If you get me on the phone, and you ask if I got your e-mail, which you shouldn’t, but if you do, and I say, “I don’t see it here,” then I’d like you to know a few things.
First, I’m not lying. When someone reaches me and asks me that question, I check.
Second, I also believe that you sent it. It’d be a dumb thing to fib about.
So where is it?
Deleted. And already forgotten. Sorry.
Journos get lots and lots of email pitches. We delete out of hand the ones that don’t look right for us, or anyone else we work with. When you call and I can’t find your email, it means that it was one of the messages to not make the first cut.
I don’t know how you should respond to this. You could try to pitch me on the phone. Most people do, and 99% of the time, I begin to vaguely remember the email. And why I deleted it. Awkward.
Or you could just save everyone a bunch of time and say, “I’ll re-send it,” and ring off. And not call back about it.
Don’t start a phone pitch with a geeky tech journalist by going on and on about the Super Bowl. I’m not saying that no tech journos are football fans, but the chances are significant that the person you’re pitching is not. From my office I can see three writers who see the Super Bowl as a great opportunity to go for a nice hike on a popular trail, since everyone else is indoors. Or better yet, hit the CostCo.
And if we were really sports nuts, we’d be writing for ESPN, wouldn’t we?
Hat Tip: Paul Sloan
Embargoes and NDAs are bad enough. The presumptive embargo is worse: where you send embargoed information along with the embargo notice, without first making sure your recipient will agree to honor the embargo at all.
But look! Here’s a new way to screw up: Burying the presumptive embargo way down in in the email signature. And not having a time on it, either.
[Four long paragraphs of pitch…]
I look forward to hearing from you — best,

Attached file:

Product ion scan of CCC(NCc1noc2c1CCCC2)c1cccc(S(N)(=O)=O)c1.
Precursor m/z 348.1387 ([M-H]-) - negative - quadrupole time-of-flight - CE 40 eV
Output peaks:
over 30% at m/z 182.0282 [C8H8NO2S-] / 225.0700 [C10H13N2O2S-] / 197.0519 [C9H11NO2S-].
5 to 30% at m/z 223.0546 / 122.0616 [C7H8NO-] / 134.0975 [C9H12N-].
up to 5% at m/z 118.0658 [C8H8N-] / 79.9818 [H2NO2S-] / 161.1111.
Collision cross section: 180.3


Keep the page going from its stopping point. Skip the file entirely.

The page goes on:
[Some PR gal]
[SOME PR COMPANY NAME]
1.408.[phone #] office
Twitter: [deleted] Skype: [deleted] AIM: [deleted]
Please note: all information contained in this email is embargoed until Wednesday, January 25th, 2012.
Well, at least you put the critical bits in red…
Seriously, this is a recipe for a busted NDA and bunch of unhappy clients and journalists. So I’ll just sit back and watch this one explode. Thanks anyway.
Why go to a trade show if you’re not going to take advantage of peoples’ interest there? Or the possible widespread press attention?
I found out about a cool gadget that was going to be shown at one of this year’s CES ancillary events. I emailed the company asking if they would send the CEO to come on stage with me at the CNET Live video booth to demo the product and discuss the market it’s in.
Three days later, I get this reply:
I am the only person there who will be manning the booth. Everyone else is working around the clock to fill our pre-order list, which is extensive. Thus, I will not be doing demos. We will have a video at the booth showing the machine in operation. I would be glad to talk about [the product], if you would like.
My advice is this: If you’re going to spend the time and money to go to CES, maybe take some of your people off the shipping desk for a day or two during the heart of the conference so you can go do your CEO duties of getting out and spreading your message.
Especially if, as is the case in this example, you’re running a small company that’s competing with larger, better-established competitors.
I sent the CEO of this company a followup. I asked, “Why are you going to CES?” He responded, “I don’t understand the question.”